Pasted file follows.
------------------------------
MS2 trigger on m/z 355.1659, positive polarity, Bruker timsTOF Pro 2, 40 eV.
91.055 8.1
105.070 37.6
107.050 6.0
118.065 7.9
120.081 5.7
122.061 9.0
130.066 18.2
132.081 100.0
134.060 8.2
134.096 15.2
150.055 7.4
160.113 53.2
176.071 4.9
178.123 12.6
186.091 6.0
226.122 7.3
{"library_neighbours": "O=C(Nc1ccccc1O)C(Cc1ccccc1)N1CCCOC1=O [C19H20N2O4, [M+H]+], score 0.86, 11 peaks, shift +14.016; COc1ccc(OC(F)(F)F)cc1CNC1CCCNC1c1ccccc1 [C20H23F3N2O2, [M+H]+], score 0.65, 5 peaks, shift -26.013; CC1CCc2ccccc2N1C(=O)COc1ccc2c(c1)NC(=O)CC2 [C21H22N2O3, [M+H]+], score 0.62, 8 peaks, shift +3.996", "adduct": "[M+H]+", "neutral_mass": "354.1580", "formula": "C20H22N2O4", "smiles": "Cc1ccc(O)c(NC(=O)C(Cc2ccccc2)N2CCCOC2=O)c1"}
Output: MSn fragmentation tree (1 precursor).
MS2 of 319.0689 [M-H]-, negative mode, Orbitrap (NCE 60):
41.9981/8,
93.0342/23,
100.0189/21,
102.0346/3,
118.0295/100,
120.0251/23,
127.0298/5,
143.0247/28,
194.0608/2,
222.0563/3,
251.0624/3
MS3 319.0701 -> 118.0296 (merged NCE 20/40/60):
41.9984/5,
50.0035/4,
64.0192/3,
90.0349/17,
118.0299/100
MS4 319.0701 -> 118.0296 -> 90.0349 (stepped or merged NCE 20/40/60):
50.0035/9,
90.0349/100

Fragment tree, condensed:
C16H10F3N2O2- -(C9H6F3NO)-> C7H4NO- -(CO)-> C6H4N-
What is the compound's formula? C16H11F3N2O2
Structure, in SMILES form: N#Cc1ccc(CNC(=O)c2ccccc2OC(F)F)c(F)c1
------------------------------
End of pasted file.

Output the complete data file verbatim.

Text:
MS2 trigger on m/z 355.1659, positive polarity, Bruker timsTOF Pro 2, 40 eV.
91.055 8.1
105.070 37.6
107.050 6.0
118.065 7.9
120.081 5.7
122.061 9.0
130.066 18.2
132.081 100.0
134.060 8.2
134.096 15.2
150.055 7.4
160.113 53.2
176.071 4.9
178.123 12.6
186.091 6.0
226.122 7.3
{"library_neighbours": "O=C(Nc1ccccc1O)C(Cc1ccccc1)N1CCCOC1=O [C19H20N2O4, [M+H]+], score 0.86, 11 peaks, shift +14.016; COc1ccc(OC(F)(F)F)cc1CNC1CCCNC1c1ccccc1 [C20H23F3N2O2, [M+H]+], score 0.65, 5 peaks, shift -26.013; CC1CCc2ccccc2N1C(=O)COc1ccc2c(c1)NC(=O)CC2 [C21H22N2O3, [M+H]+], score 0.62, 8 peaks, shift +3.996", "adduct": "[M+H]+", "neutral_mass": "354.1580", "formula": "C20H22N2O4", "smiles": "Cc1ccc(O)c(NC(=O)C(Cc2ccccc2)N2CCCOC2=O)c1"}
Output: MSn fragmentation tree (1 precursor).
MS2 of 319.0689 [M-H]-, negative mode, Orbitrap (NCE 60):
41.9981/8,
93.0342/23,
100.0189/21,
102.0346/3,
118.0295/100,
120.0251/23,
127.0298/5,
143.0247/28,
194.0608/2,
222.0563/3,
251.0624/3
MS3 319.0701 -> 118.0296 (merged NCE 20/40/60):
41.9984/5,
50.0035/4,
64.0192/3,
90.0349/17,
118.0299/100
MS4 319.0701 -> 118.0296 -> 90.0349 (stepped or merged NCE 20/40/60):
50.0035/9,
90.0349/100

Fragment tree, condensed:
C16H10F3N2O2- -(C9H6F3NO)-> C7H4NO- -(CO)-> C6H4N-
What is the compound's formula? C16H11F3N2O2
Structure, in SMILES form: N#Cc1ccc(CNC(=O)c2ccccc2OC(F)F)c(F)c1